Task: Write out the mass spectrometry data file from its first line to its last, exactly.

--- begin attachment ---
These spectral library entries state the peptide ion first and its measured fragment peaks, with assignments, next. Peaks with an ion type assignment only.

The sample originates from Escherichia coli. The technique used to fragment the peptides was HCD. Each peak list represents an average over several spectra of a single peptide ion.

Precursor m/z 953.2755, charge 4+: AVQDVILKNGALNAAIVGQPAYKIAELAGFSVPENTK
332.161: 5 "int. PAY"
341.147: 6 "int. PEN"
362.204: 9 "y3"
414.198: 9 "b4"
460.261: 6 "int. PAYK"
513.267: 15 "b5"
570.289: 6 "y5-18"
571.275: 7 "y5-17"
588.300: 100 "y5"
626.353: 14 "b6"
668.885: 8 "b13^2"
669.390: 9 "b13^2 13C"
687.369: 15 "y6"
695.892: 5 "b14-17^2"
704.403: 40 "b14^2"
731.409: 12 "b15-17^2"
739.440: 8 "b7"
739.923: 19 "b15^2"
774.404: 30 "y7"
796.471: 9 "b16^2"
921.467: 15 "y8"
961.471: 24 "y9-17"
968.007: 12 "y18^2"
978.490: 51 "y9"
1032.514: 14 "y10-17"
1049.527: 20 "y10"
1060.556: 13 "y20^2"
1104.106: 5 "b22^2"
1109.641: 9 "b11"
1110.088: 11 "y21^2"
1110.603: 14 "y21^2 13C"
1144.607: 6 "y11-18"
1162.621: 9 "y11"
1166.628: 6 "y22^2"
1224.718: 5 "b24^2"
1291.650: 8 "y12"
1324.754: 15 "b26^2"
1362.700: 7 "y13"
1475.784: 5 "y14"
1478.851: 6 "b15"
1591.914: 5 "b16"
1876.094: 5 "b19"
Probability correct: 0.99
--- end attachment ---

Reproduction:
These spectral library entries state the peptide ion first and its measured fragment peaks, with assignments, next. Peaks with an ion type assignment only.

The sample originates from Escherichia coli. The technique used to fragment the peptides was HCD. Each peak list represents an average over several spectra of a single peptide ion.

Precursor m/z 953.2755, charge 4+: AVQDVILKNGALNAAIVGQPAYKIAELAGFSVPENTK
332.161: 5 "int. PAY"
341.147: 6 "int. PEN"
362.204: 9 "y3"
414.198: 9 "b4"
460.261: 6 "int. PAYK"
513.267: 15 "b5"
570.289: 6 "y5-18"
571.275: 7 "y5-17"
588.300: 100 "y5"
626.353: 14 "b6"
668.885: 8 "b13^2"
669.390: 9 "b13^2 13C"
687.369: 15 "y6"
695.892: 5 "b14-17^2"
704.403: 40 "b14^2"
731.409: 12 "b15-17^2"
739.440: 8 "b7"
739.923: 19 "b15^2"
774.404: 30 "y7"
796.471: 9 "b16^2"
921.467: 15 "y8"
961.471: 24 "y9-17"
968.007: 12 "y18^2"
978.490: 51 "y9"
1032.514: 14 "y10-17"
1049.527: 20 "y10"
1060.556: 13 "y20^2"
1104.106: 5 "b22^2"
1109.641: 9 "b11"
1110.088: 11 "y21^2"
1110.603: 14 "y21^2 13C"
1144.607: 6 "y11-18"
1162.621: 9 "y11"
1166.628: 6 "y22^2"
1224.718: 5 "b24^2"
1291.650: 8 "y12"
1324.754: 15 "b26^2"
1362.700: 7 "y13"
1475.784: 5 "y14"
1478.851: 6 "b15"
1591.914: 5 "b16"
1876.094: 5 "b19"
Probability correct: 0.99